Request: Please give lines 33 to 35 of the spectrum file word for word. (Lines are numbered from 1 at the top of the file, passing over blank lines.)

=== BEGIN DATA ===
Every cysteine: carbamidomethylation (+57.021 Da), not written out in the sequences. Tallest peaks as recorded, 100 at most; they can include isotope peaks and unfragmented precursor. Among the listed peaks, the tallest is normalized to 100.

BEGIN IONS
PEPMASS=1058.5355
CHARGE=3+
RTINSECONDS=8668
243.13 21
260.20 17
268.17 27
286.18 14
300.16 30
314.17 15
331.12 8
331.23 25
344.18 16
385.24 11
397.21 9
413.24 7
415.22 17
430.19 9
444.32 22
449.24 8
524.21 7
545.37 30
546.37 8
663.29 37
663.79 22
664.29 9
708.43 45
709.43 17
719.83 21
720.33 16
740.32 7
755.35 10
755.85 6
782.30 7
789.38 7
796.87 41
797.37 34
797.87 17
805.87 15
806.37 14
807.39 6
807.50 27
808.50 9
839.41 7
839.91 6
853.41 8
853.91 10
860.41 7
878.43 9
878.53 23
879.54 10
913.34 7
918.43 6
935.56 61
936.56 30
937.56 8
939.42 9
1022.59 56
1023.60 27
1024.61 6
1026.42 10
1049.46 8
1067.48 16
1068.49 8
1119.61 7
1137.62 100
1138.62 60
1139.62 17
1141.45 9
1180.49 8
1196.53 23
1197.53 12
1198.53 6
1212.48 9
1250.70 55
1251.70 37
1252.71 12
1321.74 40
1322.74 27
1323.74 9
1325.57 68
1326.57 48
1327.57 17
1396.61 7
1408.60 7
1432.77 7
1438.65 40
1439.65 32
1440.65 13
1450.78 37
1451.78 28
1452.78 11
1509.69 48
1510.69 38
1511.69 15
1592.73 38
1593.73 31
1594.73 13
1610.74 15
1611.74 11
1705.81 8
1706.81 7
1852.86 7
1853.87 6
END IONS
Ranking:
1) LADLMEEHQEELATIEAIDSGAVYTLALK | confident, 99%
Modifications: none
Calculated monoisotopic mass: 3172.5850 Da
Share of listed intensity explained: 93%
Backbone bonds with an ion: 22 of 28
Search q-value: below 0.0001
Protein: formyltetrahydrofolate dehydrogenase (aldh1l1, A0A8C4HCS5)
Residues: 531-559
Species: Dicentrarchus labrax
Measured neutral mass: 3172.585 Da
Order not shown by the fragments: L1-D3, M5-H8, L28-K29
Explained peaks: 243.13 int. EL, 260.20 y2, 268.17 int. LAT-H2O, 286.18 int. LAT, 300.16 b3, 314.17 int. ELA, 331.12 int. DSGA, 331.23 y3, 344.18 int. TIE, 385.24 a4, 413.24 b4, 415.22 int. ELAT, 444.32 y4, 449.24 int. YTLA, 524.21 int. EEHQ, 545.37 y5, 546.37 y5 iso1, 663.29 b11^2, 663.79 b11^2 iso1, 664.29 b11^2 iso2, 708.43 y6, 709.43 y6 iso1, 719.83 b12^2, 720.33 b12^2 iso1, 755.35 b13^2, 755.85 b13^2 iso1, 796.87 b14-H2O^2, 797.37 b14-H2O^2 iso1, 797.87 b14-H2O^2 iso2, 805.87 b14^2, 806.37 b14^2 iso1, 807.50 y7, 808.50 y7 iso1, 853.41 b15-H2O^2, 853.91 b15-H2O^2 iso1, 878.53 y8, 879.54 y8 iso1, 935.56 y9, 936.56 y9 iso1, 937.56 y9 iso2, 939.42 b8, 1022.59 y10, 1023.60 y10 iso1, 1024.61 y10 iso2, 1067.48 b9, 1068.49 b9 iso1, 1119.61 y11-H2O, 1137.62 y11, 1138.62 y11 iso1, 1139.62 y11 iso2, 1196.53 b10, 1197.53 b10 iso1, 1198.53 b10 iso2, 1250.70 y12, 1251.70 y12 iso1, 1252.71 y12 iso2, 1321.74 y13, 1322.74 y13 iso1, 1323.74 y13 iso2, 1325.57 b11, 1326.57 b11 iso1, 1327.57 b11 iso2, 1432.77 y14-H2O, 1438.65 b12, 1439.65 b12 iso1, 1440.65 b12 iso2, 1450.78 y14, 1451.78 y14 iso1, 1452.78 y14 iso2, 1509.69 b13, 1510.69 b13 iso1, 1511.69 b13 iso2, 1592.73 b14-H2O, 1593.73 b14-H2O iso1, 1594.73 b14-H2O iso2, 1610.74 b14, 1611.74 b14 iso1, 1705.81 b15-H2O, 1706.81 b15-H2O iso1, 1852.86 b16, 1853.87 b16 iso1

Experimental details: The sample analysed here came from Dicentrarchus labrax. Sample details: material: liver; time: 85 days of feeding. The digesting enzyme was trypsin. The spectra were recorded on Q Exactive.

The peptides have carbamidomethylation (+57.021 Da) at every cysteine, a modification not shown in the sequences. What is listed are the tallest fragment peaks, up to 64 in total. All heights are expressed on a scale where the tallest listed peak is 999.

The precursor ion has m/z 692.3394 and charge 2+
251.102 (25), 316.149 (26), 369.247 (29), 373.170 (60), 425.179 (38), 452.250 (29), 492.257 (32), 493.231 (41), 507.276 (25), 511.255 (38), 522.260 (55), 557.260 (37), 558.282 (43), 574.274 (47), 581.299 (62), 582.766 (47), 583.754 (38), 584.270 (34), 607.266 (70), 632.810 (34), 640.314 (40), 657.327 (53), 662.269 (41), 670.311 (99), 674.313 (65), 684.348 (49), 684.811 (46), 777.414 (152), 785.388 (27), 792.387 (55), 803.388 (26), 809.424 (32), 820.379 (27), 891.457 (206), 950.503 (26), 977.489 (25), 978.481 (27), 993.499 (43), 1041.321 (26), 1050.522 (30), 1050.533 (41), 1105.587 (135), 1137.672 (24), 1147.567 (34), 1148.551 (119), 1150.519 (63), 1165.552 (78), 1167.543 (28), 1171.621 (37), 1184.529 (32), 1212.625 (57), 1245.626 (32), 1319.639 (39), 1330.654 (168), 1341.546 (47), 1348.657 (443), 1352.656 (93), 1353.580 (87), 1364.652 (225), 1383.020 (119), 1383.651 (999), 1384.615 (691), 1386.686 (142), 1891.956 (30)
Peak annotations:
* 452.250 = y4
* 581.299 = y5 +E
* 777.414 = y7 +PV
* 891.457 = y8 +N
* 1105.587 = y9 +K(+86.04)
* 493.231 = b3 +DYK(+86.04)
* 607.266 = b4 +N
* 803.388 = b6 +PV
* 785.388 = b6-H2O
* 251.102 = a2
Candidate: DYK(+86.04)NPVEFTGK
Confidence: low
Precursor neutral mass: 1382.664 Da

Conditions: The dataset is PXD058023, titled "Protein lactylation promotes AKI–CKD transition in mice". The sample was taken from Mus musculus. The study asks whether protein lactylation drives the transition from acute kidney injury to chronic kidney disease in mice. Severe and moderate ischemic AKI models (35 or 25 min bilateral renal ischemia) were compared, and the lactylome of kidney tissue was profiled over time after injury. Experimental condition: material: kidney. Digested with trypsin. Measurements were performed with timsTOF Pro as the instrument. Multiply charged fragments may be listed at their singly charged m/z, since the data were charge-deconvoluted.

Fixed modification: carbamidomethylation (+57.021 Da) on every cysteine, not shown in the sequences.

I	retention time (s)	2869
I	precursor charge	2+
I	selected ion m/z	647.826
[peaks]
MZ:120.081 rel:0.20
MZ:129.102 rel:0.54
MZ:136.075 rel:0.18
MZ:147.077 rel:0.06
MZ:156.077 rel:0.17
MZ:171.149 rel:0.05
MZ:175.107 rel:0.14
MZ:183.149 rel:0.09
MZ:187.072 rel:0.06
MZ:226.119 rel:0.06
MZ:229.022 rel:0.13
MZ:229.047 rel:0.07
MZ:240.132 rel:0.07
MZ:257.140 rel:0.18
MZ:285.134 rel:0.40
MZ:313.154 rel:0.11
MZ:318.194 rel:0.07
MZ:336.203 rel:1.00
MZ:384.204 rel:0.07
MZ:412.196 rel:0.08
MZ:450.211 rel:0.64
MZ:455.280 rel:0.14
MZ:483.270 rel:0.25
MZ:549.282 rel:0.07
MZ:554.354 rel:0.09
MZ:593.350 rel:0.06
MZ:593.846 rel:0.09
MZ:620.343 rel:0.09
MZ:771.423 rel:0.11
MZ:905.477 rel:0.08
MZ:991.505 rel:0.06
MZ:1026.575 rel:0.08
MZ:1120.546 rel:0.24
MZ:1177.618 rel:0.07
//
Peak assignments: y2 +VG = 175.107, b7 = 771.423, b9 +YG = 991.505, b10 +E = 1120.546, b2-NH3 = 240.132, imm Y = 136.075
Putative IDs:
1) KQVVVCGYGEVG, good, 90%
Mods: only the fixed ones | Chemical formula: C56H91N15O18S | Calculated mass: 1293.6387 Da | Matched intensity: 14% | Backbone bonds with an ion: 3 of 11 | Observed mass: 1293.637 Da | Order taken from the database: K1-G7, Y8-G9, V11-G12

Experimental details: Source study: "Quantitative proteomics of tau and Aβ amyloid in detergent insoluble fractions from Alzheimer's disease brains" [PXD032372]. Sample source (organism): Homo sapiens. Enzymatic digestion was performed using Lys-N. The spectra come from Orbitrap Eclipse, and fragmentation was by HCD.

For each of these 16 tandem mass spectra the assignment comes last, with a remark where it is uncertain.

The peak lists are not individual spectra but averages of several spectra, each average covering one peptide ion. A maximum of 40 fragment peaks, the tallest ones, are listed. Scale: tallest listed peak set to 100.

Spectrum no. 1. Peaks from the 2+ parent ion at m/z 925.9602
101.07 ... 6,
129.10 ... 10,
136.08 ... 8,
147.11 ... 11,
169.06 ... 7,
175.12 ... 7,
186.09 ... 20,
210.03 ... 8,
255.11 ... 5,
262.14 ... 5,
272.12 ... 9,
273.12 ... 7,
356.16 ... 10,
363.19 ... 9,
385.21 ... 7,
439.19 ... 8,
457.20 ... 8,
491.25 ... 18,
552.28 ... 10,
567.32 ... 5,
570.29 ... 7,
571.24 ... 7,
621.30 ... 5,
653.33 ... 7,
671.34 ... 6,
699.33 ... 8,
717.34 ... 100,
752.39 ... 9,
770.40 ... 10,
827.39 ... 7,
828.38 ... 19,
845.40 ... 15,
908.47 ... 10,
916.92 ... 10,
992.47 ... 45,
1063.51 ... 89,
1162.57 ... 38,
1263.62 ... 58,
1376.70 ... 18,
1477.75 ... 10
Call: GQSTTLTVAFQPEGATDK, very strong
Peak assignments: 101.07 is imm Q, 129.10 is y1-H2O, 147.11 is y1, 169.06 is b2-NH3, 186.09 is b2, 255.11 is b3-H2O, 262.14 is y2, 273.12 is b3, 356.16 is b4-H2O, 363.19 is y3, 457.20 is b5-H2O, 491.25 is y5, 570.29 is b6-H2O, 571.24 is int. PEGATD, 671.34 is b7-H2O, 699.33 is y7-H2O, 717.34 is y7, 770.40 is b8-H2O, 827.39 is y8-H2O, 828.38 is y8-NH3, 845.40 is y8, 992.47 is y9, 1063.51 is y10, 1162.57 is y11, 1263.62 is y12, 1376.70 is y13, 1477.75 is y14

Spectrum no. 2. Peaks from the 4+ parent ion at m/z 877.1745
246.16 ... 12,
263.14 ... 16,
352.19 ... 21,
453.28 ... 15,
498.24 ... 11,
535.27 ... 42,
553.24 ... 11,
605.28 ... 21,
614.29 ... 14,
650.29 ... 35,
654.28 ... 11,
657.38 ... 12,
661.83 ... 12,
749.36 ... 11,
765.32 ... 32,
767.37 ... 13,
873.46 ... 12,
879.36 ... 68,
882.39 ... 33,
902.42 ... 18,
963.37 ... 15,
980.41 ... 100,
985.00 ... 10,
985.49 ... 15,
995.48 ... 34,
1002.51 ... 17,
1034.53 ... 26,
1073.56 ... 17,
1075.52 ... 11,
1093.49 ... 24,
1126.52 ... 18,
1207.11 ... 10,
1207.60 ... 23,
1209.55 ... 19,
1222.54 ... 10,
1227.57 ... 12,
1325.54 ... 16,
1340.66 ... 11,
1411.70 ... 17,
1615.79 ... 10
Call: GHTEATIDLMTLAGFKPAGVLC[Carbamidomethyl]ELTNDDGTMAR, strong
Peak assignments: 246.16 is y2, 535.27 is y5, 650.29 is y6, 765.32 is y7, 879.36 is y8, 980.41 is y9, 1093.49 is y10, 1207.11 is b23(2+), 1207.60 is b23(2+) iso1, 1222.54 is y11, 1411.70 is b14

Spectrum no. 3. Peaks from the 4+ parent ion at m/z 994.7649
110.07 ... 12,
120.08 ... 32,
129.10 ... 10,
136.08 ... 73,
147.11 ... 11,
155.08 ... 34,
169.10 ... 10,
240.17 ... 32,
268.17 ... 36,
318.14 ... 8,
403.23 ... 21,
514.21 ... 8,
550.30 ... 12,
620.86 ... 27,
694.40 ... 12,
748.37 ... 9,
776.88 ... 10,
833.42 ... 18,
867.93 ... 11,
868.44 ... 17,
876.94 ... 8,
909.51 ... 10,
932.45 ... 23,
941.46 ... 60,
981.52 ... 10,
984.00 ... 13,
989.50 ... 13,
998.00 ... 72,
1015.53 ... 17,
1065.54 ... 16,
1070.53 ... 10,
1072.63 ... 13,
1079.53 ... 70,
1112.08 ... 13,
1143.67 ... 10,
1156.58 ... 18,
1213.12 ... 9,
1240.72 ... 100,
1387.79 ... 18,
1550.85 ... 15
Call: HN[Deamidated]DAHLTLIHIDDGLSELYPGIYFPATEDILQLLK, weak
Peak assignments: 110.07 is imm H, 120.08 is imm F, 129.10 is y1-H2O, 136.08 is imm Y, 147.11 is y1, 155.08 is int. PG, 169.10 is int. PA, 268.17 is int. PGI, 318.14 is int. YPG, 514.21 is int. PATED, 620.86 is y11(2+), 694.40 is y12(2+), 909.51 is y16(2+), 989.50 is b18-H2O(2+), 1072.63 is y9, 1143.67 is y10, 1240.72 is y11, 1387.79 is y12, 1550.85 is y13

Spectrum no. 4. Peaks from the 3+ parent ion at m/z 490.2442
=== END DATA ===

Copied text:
755.35 10
755.85 6
782.30 7